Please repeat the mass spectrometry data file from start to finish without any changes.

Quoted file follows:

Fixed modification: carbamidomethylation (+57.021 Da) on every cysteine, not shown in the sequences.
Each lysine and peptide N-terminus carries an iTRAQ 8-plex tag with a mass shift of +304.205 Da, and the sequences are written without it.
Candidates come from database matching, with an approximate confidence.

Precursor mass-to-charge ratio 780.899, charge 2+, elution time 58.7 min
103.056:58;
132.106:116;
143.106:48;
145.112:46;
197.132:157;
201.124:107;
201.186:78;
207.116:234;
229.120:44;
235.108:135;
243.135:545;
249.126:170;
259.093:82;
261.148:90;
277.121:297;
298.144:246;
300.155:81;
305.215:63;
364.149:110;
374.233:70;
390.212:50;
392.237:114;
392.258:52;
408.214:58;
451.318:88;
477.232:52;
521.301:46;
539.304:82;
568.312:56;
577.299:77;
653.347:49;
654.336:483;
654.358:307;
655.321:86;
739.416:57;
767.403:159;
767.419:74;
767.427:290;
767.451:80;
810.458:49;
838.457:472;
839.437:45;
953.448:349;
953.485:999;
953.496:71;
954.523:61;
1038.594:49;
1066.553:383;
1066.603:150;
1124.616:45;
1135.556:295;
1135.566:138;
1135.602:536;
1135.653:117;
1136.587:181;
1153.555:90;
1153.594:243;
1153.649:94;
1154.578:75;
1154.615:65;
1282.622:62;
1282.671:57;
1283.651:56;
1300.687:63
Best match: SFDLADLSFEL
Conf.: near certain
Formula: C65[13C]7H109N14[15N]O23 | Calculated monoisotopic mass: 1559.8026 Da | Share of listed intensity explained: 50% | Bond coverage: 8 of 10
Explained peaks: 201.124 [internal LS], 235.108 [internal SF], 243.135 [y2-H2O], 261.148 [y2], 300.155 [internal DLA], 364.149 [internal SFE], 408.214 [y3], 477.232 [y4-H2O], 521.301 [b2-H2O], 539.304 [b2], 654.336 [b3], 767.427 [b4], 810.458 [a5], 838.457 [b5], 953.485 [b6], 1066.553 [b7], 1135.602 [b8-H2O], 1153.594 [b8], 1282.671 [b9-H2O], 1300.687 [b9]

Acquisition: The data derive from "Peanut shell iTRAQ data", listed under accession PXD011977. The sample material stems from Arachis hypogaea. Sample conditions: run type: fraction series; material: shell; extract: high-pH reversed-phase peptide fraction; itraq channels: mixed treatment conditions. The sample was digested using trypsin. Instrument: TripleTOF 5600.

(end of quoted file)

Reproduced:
Fixed modification: carbamidomethylation (+57.021 Da) on every cysteine, not shown in the sequences.
Each lysine and peptide N-terminus carries an iTRAQ 8-plex tag with a mass shift of +304.205 Da, and the sequences are written without it.
Candidates come from database matching, with an approximate confidence.

Precursor mass-to-charge ratio 780.899, charge 2+, elution time 58.7 min
103.056:58;
132.106:116;
143.106:48;
145.112:46;
197.132:157;
201.124:107;
201.186:78;
207.116:234;
229.120:44;
235.108:135;
243.135:545;
249.126:170;
259.093:82;
261.148:90;
277.121:297;
298.144:246;
300.155:81;
305.215:63;
364.149:110;
374.233:70;
390.212:50;
392.237:114;
392.258:52;
408.214:58;
451.318:88;
477.232:52;
521.301:46;
539.304:82;
568.312:56;
577.299:77;
653.347:49;
654.336:483;
654.358:307;
655.321:86;
739.416:57;
767.403:159;
767.419:74;
767.427:290;
767.451:80;
810.458:49;
838.457:472;
839.437:45;
953.448:349;
953.485:999;
953.496:71;
954.523:61;
1038.594:49;
1066.553:383;
1066.603:150;
1124.616:45;
1135.556:295;
1135.566:138;
1135.602:536;
1135.653:117;
1136.587:181;
1153.555:90;
1153.594:243;
1153.649:94;
1154.578:75;
1154.615:65;
1282.622:62;
1282.671:57;
1283.651:56;
1300.687:63
Best match: SFDLADLSFEL
Conf.: near certain
Formula: C65[13C]7H109N14[15N]O23 | Calculated monoisotopic mass: 1559.8026 Da | Share of listed intensity explained: 50% | Bond coverage: 8 of 10
Explained peaks: 201.124 [internal LS], 235.108 [internal SF], 243.135 [y2-H2O], 261.148 [y2], 300.155 [internal DLA], 364.149 [internal SFE], 408.214 [y3], 477.232 [y4-H2O], 521.301 [b2-H2O], 539.304 [b2], 654.336 [b3], 767.427 [b4], 810.458 [a5], 838.457 [b5], 953.485 [b6], 1066.553 [b7], 1135.602 [b8-H2O], 1153.594 [b8], 1282.671 [b9-H2O], 1300.687 [b9]

Acquisition: The data derive from "Peanut shell iTRAQ data", listed under accession PXD011977. The sample material stems from Arachis hypogaea. Sample conditions: run type: fraction series; material: shell; extract: high-pH reversed-phase peptide fraction; itraq channels: mixed treatment conditions. The sample was digested using trypsin. Instrument: TripleTOF 5600.